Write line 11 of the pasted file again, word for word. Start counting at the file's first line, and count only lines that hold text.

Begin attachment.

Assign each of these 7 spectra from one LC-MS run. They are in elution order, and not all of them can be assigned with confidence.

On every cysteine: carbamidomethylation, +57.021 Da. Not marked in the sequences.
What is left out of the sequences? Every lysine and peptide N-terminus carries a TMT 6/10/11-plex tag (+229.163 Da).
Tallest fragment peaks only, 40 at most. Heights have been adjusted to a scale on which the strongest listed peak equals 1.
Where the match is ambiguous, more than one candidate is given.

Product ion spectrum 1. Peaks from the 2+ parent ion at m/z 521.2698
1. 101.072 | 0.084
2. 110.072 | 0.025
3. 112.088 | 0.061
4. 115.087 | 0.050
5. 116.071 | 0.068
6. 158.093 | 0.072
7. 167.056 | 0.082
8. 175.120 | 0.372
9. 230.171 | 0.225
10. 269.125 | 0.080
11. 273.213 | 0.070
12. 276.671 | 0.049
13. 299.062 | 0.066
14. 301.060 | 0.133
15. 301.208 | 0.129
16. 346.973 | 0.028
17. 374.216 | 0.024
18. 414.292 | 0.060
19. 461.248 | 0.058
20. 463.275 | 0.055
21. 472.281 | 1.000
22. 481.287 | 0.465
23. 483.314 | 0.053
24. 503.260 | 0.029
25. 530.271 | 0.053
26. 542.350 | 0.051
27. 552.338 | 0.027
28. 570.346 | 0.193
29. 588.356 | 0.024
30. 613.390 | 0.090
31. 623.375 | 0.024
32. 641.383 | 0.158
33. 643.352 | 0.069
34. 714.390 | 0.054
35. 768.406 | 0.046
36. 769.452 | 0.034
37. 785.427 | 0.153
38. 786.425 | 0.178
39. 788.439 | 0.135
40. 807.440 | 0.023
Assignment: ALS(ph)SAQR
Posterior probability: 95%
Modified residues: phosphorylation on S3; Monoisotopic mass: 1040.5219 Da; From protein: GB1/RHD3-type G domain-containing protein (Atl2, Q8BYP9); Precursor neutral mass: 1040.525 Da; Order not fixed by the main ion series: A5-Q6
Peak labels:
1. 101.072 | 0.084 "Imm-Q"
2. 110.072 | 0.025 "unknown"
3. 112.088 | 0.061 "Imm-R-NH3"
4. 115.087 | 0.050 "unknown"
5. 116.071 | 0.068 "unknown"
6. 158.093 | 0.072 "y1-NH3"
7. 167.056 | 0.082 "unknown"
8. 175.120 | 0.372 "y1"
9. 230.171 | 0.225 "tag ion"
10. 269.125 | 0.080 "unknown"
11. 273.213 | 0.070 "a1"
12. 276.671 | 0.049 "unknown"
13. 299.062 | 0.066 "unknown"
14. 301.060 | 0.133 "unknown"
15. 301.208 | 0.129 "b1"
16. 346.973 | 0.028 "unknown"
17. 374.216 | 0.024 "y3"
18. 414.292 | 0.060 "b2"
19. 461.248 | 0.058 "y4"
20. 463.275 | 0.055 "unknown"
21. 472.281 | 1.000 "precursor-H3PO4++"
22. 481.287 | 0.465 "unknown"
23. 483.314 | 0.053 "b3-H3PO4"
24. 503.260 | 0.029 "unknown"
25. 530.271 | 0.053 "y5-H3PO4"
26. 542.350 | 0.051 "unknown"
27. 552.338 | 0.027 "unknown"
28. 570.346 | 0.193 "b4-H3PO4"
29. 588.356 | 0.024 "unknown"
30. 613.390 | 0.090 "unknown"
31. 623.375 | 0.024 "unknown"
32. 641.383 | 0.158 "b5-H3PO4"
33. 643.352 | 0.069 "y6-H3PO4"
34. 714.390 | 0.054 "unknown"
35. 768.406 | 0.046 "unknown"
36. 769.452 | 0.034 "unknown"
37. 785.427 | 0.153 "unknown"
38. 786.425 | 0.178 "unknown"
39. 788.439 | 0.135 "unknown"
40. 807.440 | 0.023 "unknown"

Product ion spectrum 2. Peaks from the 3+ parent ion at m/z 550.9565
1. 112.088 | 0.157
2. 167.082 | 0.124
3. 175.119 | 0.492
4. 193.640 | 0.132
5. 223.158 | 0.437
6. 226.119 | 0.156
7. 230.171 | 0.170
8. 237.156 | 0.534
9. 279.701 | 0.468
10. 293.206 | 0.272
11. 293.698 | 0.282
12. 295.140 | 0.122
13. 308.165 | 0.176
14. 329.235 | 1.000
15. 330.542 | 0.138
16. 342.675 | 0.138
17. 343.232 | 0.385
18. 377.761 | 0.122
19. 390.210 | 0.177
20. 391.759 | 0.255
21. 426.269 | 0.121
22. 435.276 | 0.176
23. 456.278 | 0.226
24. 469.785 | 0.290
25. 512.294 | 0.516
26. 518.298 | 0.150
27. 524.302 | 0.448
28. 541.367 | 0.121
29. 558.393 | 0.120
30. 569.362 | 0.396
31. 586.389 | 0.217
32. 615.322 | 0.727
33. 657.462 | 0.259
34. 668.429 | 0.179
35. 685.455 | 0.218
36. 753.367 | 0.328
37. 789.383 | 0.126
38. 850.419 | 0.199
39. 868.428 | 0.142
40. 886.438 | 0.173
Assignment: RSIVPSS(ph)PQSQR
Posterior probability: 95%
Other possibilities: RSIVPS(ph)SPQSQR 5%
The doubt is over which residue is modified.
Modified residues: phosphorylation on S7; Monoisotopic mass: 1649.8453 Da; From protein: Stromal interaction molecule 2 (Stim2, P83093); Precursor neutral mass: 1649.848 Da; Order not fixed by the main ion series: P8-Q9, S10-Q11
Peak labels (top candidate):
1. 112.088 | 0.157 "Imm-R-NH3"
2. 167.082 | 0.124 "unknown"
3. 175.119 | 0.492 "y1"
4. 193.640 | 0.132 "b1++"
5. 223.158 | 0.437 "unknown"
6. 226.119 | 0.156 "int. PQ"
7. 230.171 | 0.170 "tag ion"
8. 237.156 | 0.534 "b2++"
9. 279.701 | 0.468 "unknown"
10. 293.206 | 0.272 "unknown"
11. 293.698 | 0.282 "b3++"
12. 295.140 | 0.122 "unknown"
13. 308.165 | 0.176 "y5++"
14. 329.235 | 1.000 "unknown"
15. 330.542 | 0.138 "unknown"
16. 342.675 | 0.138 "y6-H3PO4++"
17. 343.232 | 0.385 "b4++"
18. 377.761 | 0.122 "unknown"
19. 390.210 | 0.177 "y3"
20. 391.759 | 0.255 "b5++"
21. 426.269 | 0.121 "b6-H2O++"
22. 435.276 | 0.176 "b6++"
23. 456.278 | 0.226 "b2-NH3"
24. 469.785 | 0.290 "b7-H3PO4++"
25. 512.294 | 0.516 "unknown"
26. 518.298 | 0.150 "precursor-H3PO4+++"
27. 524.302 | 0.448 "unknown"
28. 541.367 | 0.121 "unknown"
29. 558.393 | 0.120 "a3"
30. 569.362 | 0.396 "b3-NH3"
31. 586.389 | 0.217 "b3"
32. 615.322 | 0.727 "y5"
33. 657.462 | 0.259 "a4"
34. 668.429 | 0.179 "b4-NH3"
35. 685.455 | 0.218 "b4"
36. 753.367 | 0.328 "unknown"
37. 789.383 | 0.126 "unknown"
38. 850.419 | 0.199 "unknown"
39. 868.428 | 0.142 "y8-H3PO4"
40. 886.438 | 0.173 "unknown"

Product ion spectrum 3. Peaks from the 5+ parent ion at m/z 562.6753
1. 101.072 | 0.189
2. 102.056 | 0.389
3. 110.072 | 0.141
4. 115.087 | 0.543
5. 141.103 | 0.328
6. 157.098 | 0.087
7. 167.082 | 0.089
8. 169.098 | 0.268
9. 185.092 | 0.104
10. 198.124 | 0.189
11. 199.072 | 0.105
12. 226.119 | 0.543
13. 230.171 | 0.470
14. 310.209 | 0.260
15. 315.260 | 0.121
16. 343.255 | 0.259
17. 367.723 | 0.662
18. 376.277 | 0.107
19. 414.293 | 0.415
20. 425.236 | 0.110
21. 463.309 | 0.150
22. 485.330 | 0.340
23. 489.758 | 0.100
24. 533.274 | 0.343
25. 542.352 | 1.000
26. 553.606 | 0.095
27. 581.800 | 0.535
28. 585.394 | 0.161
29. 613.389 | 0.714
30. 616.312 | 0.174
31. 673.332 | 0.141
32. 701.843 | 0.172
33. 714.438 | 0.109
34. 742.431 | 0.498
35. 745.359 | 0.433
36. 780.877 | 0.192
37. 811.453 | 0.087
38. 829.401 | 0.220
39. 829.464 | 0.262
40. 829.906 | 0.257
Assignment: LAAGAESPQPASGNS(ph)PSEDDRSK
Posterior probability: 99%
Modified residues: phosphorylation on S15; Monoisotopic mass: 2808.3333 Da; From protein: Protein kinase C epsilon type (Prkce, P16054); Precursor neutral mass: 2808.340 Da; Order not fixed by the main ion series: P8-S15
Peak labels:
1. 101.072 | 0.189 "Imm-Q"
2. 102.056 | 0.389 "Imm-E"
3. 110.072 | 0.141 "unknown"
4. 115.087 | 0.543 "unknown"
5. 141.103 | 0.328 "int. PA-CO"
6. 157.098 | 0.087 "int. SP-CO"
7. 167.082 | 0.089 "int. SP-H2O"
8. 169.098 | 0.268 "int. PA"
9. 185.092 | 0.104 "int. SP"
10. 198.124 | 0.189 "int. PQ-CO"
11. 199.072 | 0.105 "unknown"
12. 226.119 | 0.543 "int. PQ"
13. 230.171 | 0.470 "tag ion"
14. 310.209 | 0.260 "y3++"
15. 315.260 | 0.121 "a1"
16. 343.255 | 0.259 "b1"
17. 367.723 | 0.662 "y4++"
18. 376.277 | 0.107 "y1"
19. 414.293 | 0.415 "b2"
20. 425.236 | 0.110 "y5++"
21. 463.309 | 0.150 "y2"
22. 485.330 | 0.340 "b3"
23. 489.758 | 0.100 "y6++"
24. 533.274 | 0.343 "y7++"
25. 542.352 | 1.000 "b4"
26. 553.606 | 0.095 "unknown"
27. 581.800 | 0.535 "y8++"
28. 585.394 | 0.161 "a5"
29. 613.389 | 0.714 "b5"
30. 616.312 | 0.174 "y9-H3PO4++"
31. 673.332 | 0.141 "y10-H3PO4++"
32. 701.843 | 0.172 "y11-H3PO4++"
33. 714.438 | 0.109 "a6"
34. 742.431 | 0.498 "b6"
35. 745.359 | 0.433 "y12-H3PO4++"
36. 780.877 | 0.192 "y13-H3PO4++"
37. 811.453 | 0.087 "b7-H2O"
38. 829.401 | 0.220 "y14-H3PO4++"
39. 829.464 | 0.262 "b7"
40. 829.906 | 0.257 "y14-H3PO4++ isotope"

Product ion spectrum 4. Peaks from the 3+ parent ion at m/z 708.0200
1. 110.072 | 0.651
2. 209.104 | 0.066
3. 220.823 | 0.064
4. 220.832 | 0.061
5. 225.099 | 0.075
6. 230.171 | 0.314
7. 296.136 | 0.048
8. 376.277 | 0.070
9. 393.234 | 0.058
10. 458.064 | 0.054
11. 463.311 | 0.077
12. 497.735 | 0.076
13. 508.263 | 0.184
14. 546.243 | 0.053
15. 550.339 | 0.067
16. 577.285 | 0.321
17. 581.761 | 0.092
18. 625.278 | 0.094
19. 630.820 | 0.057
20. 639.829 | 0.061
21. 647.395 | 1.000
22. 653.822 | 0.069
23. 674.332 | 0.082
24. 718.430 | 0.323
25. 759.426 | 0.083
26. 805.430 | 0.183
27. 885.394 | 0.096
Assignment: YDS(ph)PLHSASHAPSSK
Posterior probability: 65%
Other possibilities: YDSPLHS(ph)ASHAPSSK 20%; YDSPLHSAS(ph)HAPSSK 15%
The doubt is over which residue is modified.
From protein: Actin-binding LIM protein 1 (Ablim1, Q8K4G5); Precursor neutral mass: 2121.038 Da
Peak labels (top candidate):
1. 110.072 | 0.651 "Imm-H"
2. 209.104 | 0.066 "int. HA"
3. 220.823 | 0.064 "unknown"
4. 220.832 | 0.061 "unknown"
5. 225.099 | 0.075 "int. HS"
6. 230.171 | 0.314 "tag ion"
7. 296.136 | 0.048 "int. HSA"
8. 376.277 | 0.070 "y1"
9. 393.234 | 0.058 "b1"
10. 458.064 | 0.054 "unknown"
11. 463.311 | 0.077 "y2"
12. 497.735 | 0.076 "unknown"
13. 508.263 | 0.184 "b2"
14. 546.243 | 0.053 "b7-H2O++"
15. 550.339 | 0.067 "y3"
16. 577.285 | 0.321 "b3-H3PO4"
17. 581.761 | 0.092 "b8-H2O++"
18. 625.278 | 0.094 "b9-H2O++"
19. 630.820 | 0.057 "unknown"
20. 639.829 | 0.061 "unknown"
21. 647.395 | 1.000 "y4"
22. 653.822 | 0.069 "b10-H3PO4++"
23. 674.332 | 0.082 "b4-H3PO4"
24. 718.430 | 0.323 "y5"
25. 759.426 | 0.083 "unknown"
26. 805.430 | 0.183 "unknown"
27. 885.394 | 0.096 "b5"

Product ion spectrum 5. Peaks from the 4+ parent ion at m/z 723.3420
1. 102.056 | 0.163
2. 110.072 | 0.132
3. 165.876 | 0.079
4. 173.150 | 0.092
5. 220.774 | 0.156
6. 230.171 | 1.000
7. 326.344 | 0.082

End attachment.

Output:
5. 116.071 | 0.068